#10 – “Development” is a Verb

This is #10 in the series, “50 Ideas Worth Fighting For.”


Development is an action.

Like any effective action it requires insight and planning (reflection) to precede it but, at its core, development is about forward movement and progress. This is not to convey an image of “leaps and bounds” but of an active progression of small steps, the accumulation of which lead to new insights and behaviors which you can name as “developmental progress.”

I do not believe in the distinction between “personal” and “professional” development. Development is always holistic. What occurs in one element of your life occurs in all of the others as well.

The good news about that is that the actions one takes in any area of life will ripple across those perceived boundary lines and have impact on a much larger scale.

Development requires a commitment to remain in conversation with the primary themes that are yours to know and own and to gain more and greater understanding about those themes throughout your life.

This is action with no discernible end point which is why, needless to say, it can be very difficult to keep moving forward. These moments or periods of regression make a lot of sense. Past reactions and behaviors are known and comfortable. Establishing new reactions and behaviors can be exhausting and when you’ve had enough, you backslide into the comfort of the old.

At the very least, a regression serves as a reminder that you have moved forward, if not yet to a sustainable level, enough to indicate that it is possible to do so! And this is where remembering that development is a verb is so important. Unless you have given it away, you always retain your agency to act in your own best interest. You always get to choose to take the next step.

Small actions are still actions. And the right small actions, over time, have the potential to lead to compelling change.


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#7 – Get Moving

This is #7 in the series, “50 Ideas Worth Fighting For.”


I feel an energized anticipation when I am getting ready to move.

I feel engaged – challenged, curious, motivated – when I am in motion.

I feel rejuvenated, refreshed, stimulated, creative, purposeful, accomplished, and unstoppable when I return and come to rest again.

Some version of this is true whether it’s a sniff walk with the dog, an aggressive uphill run or a long meander on a forest trail.

I am not made for sitting at a desk for long stretches, though moments of insight, inspiration and even revelation do occur there.

I have determined, however, that those moments occur at a frequency proportionate to the quality of movement that I practice when I am not there.

There is no doubt at all that how well I work, and how affirmatively I live my life, depends on my resolve to get and to keep moving.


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A Development Exercise for Your Weekend Enjoyment

Respond to this statement five times: “I am the kind of leader who…”

Then, respond to this statement three times: “Right now, my team is…”

Finally, respond to this statement just once: “The most important thing I can learn next is…”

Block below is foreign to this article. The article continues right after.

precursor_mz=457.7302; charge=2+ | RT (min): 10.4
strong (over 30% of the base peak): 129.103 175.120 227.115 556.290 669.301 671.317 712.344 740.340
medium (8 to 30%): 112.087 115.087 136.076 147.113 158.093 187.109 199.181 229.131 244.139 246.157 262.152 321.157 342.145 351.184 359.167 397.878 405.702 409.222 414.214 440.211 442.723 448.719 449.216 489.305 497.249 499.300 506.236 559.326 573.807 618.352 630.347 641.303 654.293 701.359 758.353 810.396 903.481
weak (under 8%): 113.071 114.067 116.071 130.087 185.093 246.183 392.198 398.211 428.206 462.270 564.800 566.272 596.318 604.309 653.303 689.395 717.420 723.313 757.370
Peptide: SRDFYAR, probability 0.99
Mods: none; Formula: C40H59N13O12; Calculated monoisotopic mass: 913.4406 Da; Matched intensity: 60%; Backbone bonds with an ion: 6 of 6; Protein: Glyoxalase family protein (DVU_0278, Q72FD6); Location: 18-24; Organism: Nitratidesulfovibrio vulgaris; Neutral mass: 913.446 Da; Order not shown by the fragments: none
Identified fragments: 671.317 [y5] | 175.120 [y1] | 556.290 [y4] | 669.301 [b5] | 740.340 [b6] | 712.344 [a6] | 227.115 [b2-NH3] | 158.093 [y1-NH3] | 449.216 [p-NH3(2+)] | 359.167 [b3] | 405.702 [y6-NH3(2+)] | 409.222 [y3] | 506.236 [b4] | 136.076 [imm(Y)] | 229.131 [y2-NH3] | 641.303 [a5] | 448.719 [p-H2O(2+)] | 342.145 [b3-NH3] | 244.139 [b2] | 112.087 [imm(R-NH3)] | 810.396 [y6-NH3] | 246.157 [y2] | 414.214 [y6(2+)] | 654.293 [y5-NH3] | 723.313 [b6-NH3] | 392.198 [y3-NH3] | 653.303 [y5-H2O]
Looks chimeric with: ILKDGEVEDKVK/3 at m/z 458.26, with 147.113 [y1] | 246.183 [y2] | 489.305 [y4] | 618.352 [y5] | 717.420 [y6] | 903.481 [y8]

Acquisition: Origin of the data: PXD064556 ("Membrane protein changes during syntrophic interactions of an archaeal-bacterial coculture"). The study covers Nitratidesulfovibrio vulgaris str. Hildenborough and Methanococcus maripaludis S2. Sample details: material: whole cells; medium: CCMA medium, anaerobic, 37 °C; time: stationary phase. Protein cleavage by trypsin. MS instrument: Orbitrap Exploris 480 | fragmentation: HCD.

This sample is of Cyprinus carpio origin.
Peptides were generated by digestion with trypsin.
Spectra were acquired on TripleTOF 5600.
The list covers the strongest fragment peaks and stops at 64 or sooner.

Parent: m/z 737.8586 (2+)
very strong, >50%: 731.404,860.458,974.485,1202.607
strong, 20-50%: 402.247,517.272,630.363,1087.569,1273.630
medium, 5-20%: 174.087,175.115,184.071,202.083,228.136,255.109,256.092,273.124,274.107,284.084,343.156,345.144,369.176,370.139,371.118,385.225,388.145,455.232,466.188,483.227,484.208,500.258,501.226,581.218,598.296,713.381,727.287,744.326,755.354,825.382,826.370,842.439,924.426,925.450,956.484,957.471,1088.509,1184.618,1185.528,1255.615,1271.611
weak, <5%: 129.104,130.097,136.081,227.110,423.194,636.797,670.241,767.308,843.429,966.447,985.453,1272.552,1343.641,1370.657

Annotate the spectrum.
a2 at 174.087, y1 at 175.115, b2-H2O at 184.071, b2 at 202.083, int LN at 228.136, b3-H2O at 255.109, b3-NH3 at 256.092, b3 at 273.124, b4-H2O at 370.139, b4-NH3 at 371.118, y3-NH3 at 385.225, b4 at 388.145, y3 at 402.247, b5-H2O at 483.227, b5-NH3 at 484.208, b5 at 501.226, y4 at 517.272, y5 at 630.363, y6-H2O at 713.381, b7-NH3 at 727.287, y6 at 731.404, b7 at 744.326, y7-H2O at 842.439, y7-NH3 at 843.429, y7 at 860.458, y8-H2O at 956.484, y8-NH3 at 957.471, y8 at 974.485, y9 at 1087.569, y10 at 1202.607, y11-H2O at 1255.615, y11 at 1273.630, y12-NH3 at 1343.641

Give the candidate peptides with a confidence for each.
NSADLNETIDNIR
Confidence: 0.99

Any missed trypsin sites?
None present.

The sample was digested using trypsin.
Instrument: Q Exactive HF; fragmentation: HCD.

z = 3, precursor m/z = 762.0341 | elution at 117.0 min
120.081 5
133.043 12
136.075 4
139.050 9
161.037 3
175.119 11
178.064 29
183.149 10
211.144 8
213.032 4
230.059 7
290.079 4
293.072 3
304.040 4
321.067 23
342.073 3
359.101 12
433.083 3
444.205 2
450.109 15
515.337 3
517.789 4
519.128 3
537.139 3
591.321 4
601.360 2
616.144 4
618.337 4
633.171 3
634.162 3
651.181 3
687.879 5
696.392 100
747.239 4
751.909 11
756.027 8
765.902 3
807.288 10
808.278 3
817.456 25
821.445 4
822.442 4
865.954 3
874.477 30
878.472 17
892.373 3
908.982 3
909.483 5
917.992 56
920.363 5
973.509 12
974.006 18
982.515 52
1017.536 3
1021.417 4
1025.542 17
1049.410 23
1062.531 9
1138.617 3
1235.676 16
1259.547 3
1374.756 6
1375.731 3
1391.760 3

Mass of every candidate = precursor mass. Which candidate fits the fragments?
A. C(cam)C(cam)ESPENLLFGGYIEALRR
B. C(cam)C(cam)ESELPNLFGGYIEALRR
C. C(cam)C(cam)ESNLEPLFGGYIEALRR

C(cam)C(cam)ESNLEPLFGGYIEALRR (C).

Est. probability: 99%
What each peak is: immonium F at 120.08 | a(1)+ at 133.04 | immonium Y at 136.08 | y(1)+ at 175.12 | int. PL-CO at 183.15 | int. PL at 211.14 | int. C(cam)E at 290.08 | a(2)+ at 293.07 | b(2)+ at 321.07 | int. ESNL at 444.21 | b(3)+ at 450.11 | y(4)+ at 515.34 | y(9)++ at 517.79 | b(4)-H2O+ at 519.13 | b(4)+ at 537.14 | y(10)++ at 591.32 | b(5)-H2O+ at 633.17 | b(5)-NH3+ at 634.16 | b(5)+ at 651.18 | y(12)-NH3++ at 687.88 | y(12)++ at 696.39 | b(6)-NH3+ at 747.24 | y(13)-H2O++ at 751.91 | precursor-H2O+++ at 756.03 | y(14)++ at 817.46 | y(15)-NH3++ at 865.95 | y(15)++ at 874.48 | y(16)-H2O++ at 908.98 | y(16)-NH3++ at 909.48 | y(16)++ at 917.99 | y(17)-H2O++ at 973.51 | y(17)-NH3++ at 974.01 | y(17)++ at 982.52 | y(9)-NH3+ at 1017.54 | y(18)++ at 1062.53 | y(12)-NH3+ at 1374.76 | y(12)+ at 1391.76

Once you’ve completed your responses, decide which item about your team is most important to address right now and which item from your leadership attributes should be employed to address it.

For example, if I decide that “Right now, my team is struggling in their transition to a new process” is what needs to be focused on and I also have written down that “I am the kind of leader who invests a lot of time and energy coaching my team” I have just identified the beginnings of my approach to addressing this need.

Ideally, once you have your responses in place you will talk them over with someone. This helps you flesh out your thinking and test drive the “why” of your ideas.

(Optionally, you can replace “leader” with father, mother, friend, colleague or any other role of importance to you right now.)

I hope this is helpful. Please let me know what you think.


photo of woman jumping on box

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Striding into Fall

“Fall is the older season, a more seasoned season. The weather surrounds you instead of beating down on you…The weather is lighter, marbled, and it makes you feel like striding again, makes you glad that so much works at all.”

– Anne Lamott


I am not a slow walker. Slow walking makes me crazy.

I am a strider. My dad was a strider, two of my own steps to match one of his. Always falling behind, hurrying up again.

It’s a blessing and a curse, this not slowing down. Two steps at a time, up we go. Never one.

Here in these late September days, sunny and warm long past Labor Day (perhaps a “second summer”) I am compelled to move with conviction. School is in session and I will not fall behind.

These are days for striding. And it’s because we stride that so much works at all.

The first frost of winter is coming. The harvest will not gather itself.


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An External Force

“A body at rest will remain at rest and a body in motion will remain in motion (in a straight line) unless acted upon by an external force.”
– Newton’s First Law


You’ve pushed away from the shore; you are flowing down the river. You have officially launched.

The fresh air of decisiveness surrounds you; the current of conviction pulls you along. It is a heady feeling to decide and then to move. And you’ve done it.

And soon, a leak in the boat, an unseen boulder, a confluence of waters, a rapid stronger than it first appeared, will act upon your new endeavor.

You are no longer an object in motion in a straight line. You are now an object that has been acted upon by an external force.

The resistance is real. The external forces, the friction, the barricades, the speed, they confound and frustrate you. And through that narrow space of uncertainty squeezes the internal resistance; the criticism, the voices of your past defeats, the voices of your current insecurities. They are all with you in that leaky, bumpy boat.

You float on, and you remember that it was never about the straight line. You remember that it’s about the joyful gratification of persisting through the jagged line of resistance and solving all of the problems – internal and external – that it represents.

You do not lose heart because you know that with each new leak and bump, you are smarter, wiser and more committed. You persist until there is nothing more you can do or until you get to the place you call “there.”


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Remain in Motion

A couple of summers ago my family did a multi-day whitewater rafting trip on the Rogue River in southern Oregon.

The rapids on the Rogue are mostly Class 2 and 3 with a few Class 4s to get your attention. These latter few are the ones where the guides earn their money.